RIM VP on Mobile Enterprise Apps: Today and Tomorrow

Some of the mobile enterprise apps now making their way onto BlackBerry corporate smartphones just may surprise you, RIM's Jeff McDowell, VP of global alliances, tells CIO's Al Sacco at RIM's Wireless Enterprise Symposium. McDowell also shares his top three predictions for the future of mobile apps.

Corporations have been using mobile business applications for years, but recent days have seen a notable shift in the type of apps being found on enterprise devices. Today nearly 95 percent of organizations are using mobile apps, according to research from In-Stat. And instead of simple mobile apps like e-mail, calendaring and PIM tools, more and more specialized vertical programs like mobile CRM and ERP applications are being used on business smartphones like Research In Motion (RIM) BlackBerrys and Palm Treos.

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But that's just the start. Some businesses are encouraging their users to download and employ consumer-focused programs—in some cases, even games.

"It's not as much as a shift as it is an expansion," says Jeff McDowell, RIM VP of global alliances, who spoke with CIO at RIM's 7th annual Wireless Enterprise Symposium (WES) in Orlando, Fla.

McDowell notes that smartphones aren't simply for business, whether they're issued by employers or not. They're "life-style devices," and the sooner organizations understand that, the closer they'll come to realizing the true potential of such devices, he says.

That's not to say organizations shouldn't be weary about letting users downloading third-party applications to corporate devices, only that they should not outright block anything and everything due to security concerns, McDowell says.

"There was a time where locking it down was what IT departments did, because they just weren't sure how to do anything else," McDowell says. "Now we've got all this robust management in there, so you can still be secure, the stuff you really don't want on there you can control. But the stuff that's useful to them, you allow or white-list."

As an example of a company taking full advantage of the mobile applications available to BlackBerry users, McDowell calls out BT.

BT staffers currently use a wide variety of mobile apps on their BlackBerrys, ranging from the purely enterprise focused (SAP CRM) to programs with both business and consumer functionality (Viigo) all the way to full-on entertainment applications (BT has contracted Magmic to provide games), says McDowell. And he says he's seeing more and more corporations following BT's lead.

As for the future of mobile enterprise applications, McDowell offers up the following three predictions:

1. Multimedia Booms:

The addition of media players to high-end smartphones has created a whole new market for audio and video applications, in both the corporate and enterprise space, McDowell says. As an example, he cites Chalk, a company that produces short training videos, or "pushcasts," optimized for BlackBerrys. The company created a minute-long video on how to operate the new photocopiers at a customer's office, and it was pushed to the handhelds of every user who needed instructions, saving time and money on in-person or individual sessions.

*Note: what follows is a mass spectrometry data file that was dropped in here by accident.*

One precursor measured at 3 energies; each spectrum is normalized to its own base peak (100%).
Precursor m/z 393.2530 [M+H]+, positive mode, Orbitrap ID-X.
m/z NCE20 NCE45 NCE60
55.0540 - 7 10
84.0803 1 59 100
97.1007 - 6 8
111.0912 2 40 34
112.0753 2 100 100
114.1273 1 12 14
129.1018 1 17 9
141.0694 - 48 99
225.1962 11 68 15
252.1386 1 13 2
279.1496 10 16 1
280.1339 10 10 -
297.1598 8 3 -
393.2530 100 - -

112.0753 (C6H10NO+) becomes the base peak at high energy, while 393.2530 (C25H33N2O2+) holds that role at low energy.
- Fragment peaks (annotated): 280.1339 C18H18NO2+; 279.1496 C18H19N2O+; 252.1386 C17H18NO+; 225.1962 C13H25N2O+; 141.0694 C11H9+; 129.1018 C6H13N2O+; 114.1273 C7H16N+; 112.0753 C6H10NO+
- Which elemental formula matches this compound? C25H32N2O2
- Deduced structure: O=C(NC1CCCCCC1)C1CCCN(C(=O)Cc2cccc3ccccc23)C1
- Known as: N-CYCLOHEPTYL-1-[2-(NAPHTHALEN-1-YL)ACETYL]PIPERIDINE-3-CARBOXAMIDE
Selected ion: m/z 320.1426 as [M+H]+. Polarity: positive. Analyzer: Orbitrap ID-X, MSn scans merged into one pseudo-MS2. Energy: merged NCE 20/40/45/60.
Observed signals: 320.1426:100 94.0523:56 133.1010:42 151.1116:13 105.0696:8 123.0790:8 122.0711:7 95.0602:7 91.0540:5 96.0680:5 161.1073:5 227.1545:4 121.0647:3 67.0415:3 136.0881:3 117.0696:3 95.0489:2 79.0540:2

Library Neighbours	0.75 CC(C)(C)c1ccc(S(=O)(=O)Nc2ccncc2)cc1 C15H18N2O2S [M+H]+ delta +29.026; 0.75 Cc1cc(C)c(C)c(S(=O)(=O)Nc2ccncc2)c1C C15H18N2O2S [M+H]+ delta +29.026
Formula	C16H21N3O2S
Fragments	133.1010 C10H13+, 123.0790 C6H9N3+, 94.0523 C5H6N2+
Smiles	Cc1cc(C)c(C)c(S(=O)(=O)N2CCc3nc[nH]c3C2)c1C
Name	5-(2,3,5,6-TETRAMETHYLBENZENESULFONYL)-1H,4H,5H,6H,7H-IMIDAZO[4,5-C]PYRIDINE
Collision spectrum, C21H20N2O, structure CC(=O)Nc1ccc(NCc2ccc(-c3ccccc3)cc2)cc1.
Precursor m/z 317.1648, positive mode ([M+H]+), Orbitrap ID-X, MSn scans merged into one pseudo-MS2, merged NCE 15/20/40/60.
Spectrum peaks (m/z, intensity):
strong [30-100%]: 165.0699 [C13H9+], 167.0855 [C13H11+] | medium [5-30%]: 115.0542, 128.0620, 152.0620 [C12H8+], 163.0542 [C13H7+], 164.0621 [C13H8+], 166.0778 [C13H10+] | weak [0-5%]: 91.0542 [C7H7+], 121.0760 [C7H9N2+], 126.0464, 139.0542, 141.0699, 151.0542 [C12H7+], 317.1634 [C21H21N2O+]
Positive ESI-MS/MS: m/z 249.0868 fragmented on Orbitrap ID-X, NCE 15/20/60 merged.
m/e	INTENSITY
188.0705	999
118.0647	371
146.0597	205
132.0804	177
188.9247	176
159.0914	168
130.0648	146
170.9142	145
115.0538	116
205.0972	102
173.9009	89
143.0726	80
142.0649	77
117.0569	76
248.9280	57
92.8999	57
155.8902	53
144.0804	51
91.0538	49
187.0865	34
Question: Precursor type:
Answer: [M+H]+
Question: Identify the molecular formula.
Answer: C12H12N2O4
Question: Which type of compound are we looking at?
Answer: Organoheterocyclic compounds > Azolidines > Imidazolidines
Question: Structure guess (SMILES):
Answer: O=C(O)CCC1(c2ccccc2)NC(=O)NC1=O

"I'm not sure how important multimedia in the enterprise has ever been just in a desktop form," McDowell says. "Where it really comes to life is when there's context, where you are at the time. Generally, office photocopiers are not right next to your PC terminal."

2. Deep Integration With Systems, Other Apps:

Future mobile applications will integrate with corporate systems and other programs on a much more complex level, McDowell predicts. He cites the new SAP CRM for BlackBerry app as an example of this "deep integration." Users of the mobile SAP app can access SAP CRM data through any of the native BlackBerry apps: email, calendar or contacts. So, for instance, if you have a meeting with a customer, you can click on your BlackBerry calendar to bring up meeting details from your SAP system without ever leaving the calendar. From there, you could find out the location details of your meeting by clicking a "Map It" button or something similar. And another click could bring up GPS-based driving directions.

"So with three clicks, I can look at my meeting on the calendar, get specifics on the company I'm meeting from the CRM system and receive driving directions from a GPS app," McDowell says.

3. Corporate Social Networking Goes More Mobile:

Businesses are already seeing the value of social networking applications and corporate information sharing through these channels, and mobile devices will only increase that value, according to McDowell. The reason: devices like BlackBerrys can provide ubiquitous access to all the important data housed within these apps. BlackBerry is already working with IBM Lotus and Microsoft on related applications and services, he says. And Facebook for BlackBerry is one of most popular third-party BlackBerry apps—in fact, the app just hit the one million downloads mark in April.

"That's what really energizes [corporate social networking]," he says. "As soon as you make something real time, it just changes the way people use it."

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Copyright © 2008 IDG Communications, Inc.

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